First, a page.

U.S. Saves Money by Keeping Troops in S. Korea: U.S. Think Tank
Note: Trump forgets the billions of dollars that go into defense industry contracts, which largely benefit U.S. firms from close military ties between Seoul and Washington. With more of Trump rhetoric, U.S. firms like Boeing may lose out to non-U.S. firms like Airbus. Oh, Donald.
WASHINGTON, Nov. 1 (Yonhap) -- The United States is saving money by keeping troops in South Korea rather than at home, a U.S. think tank said Tuesday, rejecting Donald Trump's long-running claims that the U.S. is losing money by stationing troops in the Asian ally.
The American Action Forum (AAF) also said in a report, titled "Burden-Sharing With Allies," that the U.S. should not underestimate the "contributions of these host nations, in whatever form, that enable the American projection of power around the world."
"In South Korea, it is likely that the United States is actually saving money by stationing troops there rather than at home. U.S. military bases overseas are not only strategically valuable; they are cost effective as well," the report said.
About 28,500 U.S. troops are stationed in South Korea to deter North Korean aggression, a legacy of the 1950-53 Korean War, which ended in a truce, not a peace treaty. Seoul pays about half the costs, about US$900 million a year, to help finance the troop presence.
But Trump has called for Seoul to pay more, arguing the U.S. should be prepared to pull out of the country unless it agrees to pay up. U.S. officials, including Gen. Vincent Brooks, commander of U.S. forces in Korea, have said it would cost more to keep those troops stationed in the U.S. than it does in Korea.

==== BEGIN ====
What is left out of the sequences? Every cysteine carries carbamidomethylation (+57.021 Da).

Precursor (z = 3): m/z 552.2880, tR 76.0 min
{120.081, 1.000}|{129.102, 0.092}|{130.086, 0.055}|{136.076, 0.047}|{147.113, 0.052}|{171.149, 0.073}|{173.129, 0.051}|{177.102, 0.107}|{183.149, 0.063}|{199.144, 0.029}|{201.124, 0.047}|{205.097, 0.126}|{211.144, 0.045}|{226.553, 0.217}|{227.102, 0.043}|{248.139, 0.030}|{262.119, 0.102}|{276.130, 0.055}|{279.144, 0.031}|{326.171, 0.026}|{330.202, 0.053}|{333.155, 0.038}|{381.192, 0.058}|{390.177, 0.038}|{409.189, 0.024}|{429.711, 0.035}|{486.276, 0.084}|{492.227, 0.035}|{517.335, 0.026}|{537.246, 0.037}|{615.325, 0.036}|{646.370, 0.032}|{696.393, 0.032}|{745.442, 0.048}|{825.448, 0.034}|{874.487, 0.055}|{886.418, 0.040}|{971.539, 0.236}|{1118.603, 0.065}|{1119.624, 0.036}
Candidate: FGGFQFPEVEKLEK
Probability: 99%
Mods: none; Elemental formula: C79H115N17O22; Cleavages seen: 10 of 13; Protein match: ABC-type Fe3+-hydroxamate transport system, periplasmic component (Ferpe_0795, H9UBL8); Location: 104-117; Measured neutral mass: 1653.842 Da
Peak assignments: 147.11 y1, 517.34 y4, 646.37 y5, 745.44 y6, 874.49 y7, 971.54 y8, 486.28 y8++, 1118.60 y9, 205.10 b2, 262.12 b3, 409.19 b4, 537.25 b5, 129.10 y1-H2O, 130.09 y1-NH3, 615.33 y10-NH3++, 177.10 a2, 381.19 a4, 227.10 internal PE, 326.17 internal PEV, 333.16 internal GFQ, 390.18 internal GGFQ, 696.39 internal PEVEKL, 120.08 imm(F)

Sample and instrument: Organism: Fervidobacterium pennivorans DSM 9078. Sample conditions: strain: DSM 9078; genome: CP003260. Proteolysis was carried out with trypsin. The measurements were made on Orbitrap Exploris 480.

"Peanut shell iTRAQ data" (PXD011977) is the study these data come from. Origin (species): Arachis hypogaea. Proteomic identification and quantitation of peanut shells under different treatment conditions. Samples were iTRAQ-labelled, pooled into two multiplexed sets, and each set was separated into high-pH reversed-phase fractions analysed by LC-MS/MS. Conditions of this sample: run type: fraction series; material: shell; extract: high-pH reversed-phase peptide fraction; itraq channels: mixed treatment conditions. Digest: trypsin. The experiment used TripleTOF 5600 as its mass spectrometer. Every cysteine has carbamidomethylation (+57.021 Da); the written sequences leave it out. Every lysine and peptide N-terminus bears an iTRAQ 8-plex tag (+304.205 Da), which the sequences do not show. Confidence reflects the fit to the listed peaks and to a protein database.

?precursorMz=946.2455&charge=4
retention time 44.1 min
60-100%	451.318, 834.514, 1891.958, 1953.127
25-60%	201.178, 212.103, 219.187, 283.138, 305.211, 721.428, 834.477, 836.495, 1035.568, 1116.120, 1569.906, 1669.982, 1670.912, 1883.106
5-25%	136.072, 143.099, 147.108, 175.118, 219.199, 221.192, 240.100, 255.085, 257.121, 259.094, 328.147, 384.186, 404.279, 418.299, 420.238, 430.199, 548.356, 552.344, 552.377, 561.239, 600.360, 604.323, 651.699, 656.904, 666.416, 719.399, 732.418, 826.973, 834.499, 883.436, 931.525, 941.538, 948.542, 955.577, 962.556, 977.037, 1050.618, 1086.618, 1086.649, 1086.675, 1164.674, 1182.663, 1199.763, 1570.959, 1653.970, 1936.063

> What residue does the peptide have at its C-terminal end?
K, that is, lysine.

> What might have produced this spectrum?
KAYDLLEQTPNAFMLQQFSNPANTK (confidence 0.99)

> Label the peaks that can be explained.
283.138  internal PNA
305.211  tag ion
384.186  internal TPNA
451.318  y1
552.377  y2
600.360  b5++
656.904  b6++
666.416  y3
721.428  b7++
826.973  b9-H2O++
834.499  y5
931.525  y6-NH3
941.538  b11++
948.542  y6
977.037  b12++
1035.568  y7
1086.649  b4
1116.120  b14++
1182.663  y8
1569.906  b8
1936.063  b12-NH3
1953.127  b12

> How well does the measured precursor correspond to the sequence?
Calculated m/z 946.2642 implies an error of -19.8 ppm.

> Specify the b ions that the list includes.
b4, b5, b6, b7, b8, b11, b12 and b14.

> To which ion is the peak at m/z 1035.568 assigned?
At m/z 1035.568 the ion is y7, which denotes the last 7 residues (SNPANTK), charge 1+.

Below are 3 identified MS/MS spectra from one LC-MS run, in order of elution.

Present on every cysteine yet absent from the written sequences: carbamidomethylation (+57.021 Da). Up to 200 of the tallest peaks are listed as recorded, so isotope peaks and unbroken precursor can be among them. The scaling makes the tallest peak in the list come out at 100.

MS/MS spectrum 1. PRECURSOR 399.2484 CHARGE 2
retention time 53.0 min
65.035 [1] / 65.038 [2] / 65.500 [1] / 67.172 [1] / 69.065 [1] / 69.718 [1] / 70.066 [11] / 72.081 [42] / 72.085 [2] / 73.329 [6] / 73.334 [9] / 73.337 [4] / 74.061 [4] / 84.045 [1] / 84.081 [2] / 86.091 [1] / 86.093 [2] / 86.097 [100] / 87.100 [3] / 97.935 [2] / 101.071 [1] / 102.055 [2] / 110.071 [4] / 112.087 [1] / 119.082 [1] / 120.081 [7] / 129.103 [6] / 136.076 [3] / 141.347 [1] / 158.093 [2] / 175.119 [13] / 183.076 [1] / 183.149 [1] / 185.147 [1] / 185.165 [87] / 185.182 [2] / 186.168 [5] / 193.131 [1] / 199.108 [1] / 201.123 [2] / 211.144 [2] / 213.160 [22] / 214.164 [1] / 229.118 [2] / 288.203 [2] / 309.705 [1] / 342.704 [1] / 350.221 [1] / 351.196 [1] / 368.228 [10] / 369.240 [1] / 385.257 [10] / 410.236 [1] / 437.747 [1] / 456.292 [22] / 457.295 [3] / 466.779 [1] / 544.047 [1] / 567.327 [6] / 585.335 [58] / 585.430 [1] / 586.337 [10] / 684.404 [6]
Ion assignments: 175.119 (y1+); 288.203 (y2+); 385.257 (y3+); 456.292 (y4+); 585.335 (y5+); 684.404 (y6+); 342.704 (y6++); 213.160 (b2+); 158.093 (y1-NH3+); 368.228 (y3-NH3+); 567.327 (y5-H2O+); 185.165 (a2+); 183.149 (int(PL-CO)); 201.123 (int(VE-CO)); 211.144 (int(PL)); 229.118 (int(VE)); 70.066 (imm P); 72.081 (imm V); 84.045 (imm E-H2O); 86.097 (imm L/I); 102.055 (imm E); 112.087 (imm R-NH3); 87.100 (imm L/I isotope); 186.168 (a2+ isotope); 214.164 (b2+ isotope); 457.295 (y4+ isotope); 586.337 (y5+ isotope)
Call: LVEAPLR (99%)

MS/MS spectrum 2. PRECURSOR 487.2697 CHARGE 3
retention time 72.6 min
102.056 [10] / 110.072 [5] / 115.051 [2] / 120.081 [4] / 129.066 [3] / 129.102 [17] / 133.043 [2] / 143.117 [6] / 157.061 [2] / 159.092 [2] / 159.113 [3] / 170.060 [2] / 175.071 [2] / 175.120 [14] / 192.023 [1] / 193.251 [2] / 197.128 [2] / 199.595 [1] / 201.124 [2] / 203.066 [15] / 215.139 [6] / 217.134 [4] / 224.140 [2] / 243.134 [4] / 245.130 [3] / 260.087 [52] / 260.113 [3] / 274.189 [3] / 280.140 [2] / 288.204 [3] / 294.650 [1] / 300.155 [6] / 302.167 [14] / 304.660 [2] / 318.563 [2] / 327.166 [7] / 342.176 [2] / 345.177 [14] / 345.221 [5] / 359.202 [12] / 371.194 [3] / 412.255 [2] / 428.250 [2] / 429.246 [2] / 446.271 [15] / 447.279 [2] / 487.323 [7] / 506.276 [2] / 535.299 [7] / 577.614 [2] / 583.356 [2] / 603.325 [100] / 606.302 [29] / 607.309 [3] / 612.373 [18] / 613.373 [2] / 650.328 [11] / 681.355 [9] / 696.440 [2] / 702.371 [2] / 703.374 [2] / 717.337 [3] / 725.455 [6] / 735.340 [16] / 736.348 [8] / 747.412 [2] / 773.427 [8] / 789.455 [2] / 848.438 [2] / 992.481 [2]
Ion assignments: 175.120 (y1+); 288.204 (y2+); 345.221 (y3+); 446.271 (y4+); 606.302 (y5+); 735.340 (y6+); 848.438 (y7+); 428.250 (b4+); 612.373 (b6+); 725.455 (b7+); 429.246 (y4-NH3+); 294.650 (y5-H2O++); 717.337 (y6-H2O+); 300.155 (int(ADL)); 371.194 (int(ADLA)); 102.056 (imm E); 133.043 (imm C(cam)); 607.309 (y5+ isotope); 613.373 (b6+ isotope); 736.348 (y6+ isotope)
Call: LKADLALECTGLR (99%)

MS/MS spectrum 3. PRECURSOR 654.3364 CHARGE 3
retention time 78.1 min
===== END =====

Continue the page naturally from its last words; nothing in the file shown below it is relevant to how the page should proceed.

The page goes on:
"When Donald Trump says, 'We protect so many different countries. We get nothing,' it is important to consider both the monetary and strategic aspects of that assertion," the AAF report said. "First, the fact is, host nations like Germany, Japan, and South Korea do pay for some of the cost of U.S. military facilities — often a significant portion."
Allies are already spending hundreds of millions of dollars every year to support American military bases in their countries, and security alliances "go far beyond basic calculations of money and resources to considerations of strategy and interests," the report said.
"With revanchist Russian aggression and the renewed importance of the NATO alliance in Europe and the Chinese military build-up and North Korean nuclear ambition in Asia, the importance of the peacetime U.S. military presence in Germany, Japan, and South Korea has perhaps never been more clear," it said.'